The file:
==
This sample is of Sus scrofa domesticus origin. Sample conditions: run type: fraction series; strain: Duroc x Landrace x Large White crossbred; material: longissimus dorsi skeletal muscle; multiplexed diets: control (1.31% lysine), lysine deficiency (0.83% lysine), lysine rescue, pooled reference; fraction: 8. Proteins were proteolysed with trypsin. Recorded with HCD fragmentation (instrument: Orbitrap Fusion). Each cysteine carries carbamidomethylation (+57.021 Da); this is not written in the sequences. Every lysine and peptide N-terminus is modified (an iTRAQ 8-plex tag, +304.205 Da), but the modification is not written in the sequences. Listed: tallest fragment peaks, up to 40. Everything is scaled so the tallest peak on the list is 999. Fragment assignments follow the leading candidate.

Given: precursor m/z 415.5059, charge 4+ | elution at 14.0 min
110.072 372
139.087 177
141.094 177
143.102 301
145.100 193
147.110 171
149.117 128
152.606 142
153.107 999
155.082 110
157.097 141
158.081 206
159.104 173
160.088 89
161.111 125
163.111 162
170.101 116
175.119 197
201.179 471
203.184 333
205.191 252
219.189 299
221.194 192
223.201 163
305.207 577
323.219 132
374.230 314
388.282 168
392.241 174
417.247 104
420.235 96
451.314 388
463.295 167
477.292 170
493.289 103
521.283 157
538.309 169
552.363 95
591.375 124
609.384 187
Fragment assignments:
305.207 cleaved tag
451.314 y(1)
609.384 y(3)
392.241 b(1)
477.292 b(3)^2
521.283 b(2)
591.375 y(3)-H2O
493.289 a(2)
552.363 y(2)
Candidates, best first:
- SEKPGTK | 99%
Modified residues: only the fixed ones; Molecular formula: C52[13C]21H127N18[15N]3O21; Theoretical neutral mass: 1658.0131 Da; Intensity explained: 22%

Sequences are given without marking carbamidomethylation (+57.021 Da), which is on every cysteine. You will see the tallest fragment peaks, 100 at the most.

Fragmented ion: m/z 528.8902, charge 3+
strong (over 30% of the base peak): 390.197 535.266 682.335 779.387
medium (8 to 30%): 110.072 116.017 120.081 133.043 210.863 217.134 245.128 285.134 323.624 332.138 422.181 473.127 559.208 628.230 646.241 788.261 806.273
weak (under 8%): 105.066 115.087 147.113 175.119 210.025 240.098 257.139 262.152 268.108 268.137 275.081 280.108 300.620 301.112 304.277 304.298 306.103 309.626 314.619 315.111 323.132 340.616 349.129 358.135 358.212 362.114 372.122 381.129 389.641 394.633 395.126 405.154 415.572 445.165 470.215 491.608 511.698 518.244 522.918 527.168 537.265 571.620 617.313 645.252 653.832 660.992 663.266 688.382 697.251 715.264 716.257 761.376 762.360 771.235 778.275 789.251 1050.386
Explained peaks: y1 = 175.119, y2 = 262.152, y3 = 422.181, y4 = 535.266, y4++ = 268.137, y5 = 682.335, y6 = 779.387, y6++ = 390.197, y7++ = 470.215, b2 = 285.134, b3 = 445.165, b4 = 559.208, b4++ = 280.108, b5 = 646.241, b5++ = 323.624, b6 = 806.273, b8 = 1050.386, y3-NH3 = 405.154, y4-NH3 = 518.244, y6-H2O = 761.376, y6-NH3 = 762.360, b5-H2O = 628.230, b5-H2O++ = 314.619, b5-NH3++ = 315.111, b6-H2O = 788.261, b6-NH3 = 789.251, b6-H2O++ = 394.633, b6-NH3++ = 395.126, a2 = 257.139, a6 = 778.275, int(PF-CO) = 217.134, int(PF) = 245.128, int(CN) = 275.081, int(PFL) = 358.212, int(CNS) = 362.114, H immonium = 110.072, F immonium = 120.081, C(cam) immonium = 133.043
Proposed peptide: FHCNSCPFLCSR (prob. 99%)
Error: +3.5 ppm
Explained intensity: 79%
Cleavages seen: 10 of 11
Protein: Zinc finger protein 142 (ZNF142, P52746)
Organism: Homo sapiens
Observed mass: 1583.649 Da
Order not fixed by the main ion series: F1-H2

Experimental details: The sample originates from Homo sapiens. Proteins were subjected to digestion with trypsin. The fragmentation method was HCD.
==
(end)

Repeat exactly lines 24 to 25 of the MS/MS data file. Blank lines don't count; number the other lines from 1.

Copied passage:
219.189 299
221.194 192